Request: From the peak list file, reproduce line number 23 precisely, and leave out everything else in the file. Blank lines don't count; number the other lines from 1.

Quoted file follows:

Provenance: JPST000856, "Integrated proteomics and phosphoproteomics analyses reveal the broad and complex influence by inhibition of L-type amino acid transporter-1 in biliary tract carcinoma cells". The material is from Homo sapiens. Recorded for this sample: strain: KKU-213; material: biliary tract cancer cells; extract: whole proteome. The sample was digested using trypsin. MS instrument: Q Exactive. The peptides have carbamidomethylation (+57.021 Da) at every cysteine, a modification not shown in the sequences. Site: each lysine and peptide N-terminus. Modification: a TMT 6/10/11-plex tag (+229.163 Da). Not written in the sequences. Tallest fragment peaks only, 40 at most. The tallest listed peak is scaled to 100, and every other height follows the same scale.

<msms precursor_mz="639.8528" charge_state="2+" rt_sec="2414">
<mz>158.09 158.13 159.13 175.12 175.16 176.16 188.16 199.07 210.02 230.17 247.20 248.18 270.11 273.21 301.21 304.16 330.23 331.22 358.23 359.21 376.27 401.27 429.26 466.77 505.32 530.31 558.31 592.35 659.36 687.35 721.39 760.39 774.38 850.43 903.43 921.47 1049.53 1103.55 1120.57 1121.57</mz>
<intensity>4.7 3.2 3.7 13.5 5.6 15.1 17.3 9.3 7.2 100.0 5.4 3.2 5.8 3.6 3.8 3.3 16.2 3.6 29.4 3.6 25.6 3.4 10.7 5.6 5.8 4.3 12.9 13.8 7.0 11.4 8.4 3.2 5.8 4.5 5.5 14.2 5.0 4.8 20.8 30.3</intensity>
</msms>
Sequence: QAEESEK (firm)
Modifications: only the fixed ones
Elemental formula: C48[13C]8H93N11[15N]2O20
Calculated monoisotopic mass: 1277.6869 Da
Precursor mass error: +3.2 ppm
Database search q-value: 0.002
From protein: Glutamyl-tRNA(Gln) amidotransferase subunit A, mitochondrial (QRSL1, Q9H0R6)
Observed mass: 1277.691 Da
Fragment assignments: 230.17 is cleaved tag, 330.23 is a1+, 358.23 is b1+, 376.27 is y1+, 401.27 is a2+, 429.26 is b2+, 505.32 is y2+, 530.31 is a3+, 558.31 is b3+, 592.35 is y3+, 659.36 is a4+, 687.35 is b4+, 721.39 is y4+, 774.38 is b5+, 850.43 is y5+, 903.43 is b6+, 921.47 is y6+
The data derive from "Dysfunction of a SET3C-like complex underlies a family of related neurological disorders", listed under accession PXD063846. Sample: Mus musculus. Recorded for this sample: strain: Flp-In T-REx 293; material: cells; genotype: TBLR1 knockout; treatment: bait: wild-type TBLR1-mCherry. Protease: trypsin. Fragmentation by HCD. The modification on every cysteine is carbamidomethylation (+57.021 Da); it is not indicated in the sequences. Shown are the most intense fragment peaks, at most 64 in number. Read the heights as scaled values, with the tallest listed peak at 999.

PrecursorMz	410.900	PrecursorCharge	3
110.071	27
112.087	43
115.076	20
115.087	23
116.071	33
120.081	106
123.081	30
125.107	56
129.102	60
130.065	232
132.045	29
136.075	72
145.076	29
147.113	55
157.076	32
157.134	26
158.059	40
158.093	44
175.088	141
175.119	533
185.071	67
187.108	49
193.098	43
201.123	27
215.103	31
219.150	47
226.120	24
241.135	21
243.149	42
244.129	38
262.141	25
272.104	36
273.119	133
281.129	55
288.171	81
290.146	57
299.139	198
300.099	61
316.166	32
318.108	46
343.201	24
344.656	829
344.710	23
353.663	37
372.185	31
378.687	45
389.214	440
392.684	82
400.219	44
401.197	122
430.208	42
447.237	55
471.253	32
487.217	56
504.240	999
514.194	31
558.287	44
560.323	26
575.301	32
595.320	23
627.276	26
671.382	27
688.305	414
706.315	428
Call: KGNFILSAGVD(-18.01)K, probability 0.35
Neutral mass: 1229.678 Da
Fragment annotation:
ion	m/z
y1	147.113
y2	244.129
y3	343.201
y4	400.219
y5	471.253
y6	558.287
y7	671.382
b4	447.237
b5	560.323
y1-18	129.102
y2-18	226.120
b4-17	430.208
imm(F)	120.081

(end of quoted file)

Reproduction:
123.081	30